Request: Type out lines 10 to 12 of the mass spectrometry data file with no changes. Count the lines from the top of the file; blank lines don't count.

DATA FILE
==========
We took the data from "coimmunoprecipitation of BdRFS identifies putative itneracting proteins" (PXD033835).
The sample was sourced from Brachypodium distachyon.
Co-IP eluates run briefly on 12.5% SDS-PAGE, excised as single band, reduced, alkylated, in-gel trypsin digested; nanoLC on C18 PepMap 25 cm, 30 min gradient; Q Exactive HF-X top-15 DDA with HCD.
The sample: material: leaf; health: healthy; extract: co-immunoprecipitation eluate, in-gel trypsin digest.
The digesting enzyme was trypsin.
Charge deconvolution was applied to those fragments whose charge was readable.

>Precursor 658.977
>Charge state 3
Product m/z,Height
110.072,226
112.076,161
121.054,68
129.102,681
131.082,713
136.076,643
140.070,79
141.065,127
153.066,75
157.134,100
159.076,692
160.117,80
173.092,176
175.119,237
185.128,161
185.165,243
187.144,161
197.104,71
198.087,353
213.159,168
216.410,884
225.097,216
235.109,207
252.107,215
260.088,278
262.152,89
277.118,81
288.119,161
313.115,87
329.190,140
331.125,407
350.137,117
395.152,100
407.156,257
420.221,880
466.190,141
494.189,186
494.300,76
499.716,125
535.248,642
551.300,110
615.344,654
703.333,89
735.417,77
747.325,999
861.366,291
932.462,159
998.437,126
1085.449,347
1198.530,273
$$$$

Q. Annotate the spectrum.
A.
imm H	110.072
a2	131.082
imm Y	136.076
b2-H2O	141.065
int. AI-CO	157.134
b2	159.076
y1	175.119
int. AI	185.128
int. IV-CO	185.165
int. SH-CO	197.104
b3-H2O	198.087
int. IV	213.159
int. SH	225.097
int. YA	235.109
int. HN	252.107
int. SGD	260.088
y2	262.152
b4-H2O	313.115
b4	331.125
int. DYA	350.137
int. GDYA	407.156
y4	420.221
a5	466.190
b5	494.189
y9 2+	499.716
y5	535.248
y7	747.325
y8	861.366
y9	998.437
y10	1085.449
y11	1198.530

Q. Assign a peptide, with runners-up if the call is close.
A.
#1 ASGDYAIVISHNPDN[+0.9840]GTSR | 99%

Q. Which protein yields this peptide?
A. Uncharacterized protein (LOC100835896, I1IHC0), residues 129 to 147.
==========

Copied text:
110.072,226
112.076,161
121.054,68